Indeed, the Basic Policies for Economic and Fiscal Management and Reform—the growth strategy Abe announced on June 24—explicitly states that while the effective corporate tax rate will be lowered incrementally over several years to below 30%, it will be done so in ways that will not result in revenue shortfalls—such as by expanding the tax base to secure permanent revenue sources—nor impede the closely monitored progress toward the goal of achieving primary balance by fiscal 2020.

Reevaluation of “Special Taxation Measures”

Specific steps being considered to expand the tax base include a reexamination of write-offs for depreciation and a reevaluation of various “special taxation measures” introduced to address specific policy needs. Many have pointed to the need to reform these measures, which are being targeted for a zero-based review by the government Tax Commission. Specifically, the commission calls for the (1) abolition, in principle, of limited-time policy measures when their term expires; (2) establishment of expiration dates for measures whose terms are not specified, and a reprioritization of their policy focus; and (3) sweeping reevaluation, including abolition, of measures that apply to or are implemented for only a narrow range of businesses.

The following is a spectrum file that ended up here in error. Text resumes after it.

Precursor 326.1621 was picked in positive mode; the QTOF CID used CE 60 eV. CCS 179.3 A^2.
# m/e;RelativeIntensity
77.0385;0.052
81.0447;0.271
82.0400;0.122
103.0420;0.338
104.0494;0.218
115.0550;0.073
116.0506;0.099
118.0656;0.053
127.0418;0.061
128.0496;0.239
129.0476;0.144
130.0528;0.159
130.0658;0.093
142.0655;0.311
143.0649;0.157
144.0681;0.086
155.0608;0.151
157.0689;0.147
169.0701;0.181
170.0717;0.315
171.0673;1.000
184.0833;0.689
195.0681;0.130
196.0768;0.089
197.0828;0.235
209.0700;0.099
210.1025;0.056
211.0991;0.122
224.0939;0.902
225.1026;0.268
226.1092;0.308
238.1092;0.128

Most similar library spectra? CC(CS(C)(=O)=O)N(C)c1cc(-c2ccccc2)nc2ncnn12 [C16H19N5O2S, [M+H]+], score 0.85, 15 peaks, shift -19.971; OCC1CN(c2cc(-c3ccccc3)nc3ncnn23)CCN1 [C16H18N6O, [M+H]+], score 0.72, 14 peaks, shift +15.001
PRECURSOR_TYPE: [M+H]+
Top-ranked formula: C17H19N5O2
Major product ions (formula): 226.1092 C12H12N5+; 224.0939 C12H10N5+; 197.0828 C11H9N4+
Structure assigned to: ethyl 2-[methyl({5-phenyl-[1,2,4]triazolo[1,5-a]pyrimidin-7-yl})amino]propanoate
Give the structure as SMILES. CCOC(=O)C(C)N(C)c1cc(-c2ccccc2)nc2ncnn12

Many of these incentive measures were introduced on a limited-time basis to pull Japan out of deflation. Now that deflation has largely been overcome, they should quite naturally be eradicated. In the past, though, such measures often persisted even after their policy objectives had been met. The Tax Commission’s statement thus seeks to end this bad habit and restore the public’s confidence in the nation’s tax policy.